"Jason Creighton" <androflux / softhome.net.remove.to.reply> schrieb im
Newsbeitrag
news:20040711153514.4b895d41.androflux / softhome.net.remove.to.reply...
> On Sun, 11 Jul 2004 16:10:34 +0900,
> Hal Fulton <hal9000 / hypermetrics.com> wrote:
>
> > Here's a problem my tired brain is having trouble with.
> >
> > Given a sorted array of integers, convert them into as many
> > ranges as possible (ranges of three or more).
> >
> > Example:
> > [1,2,3,4,6,7,8,11,12,15,16,17] ==> [1..4,6..8,11,12,15..17]
> >
> > How would *you* do this?
>
> Here's one that doesn't follow that "need at least three of more"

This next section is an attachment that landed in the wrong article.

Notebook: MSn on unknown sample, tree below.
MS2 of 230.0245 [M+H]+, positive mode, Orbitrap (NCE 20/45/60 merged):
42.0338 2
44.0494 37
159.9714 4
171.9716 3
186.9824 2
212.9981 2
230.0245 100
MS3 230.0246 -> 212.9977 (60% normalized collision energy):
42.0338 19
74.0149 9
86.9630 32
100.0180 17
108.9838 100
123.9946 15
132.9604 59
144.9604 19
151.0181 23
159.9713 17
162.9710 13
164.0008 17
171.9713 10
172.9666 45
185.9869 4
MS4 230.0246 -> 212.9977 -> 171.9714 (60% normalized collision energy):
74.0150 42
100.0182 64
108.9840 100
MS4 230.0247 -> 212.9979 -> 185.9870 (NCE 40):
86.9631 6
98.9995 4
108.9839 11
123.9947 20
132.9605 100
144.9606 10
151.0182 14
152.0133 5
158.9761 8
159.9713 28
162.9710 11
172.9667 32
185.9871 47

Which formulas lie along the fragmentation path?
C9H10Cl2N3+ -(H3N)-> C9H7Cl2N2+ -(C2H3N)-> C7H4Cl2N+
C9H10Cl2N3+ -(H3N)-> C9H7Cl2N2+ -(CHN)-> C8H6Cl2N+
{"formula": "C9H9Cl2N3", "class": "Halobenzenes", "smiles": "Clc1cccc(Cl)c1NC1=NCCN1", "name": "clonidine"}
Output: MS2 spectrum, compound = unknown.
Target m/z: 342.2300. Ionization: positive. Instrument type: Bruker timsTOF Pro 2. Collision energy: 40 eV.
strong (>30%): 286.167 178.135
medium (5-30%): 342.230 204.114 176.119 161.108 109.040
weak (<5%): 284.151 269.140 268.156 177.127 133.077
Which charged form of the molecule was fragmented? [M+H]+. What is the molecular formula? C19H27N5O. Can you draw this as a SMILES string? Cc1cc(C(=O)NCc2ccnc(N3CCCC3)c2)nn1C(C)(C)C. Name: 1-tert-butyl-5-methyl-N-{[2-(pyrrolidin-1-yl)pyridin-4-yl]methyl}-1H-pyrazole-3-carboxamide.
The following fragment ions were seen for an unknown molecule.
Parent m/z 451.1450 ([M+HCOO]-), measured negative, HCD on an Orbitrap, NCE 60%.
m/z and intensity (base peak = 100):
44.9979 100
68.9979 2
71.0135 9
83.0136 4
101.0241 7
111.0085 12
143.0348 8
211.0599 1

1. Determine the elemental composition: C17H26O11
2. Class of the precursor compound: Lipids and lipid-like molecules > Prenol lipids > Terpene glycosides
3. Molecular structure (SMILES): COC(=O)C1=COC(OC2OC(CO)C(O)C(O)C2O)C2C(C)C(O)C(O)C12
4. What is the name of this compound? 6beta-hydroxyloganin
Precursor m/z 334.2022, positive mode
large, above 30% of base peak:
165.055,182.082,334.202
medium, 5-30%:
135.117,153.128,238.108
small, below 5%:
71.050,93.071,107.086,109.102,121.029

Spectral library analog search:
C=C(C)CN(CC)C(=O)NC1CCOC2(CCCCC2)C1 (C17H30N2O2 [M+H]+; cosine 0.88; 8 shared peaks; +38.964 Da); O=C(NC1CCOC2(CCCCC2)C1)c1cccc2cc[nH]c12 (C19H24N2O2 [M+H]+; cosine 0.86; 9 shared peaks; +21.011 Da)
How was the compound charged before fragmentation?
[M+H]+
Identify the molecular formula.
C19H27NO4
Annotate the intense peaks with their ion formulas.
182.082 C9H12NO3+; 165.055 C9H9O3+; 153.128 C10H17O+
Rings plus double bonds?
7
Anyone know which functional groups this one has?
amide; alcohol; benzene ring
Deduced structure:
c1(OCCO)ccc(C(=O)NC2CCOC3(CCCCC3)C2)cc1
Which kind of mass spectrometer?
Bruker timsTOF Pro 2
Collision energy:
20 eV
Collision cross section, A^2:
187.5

> limitation, but it's how *I* would do it, because it returns an array of
> *only* ranges, which seems like it would be more fun to deal with that a
> mix of ranges and numbers.
>
> module Enumerable
>   def to_ranges
>     ranges = Array.new
>     self.sort.each do |e|
>       if ranges[-1] == nil or ranges[-1].end.succ != e
>         ranges << Range.new(e,e)
>         next
>       end
>       ranges[-1] = Range.new(ranges[-1].begin, e)
>     end
>     return ranges
>   end
> end

Nice and short, although I'd use "else" instead of "next"! :-)

However, there is a performance drawback: you recreate ranges all over
again.  In the worst case of an array that contains all numbers from 1 to
1000 you create 999 Range instances and keep only one of them.  That's not
efficient.  IMHO a solution in module Enumerable (i.e. a general solution)
should do better with respect to time and space.

Regards

    robert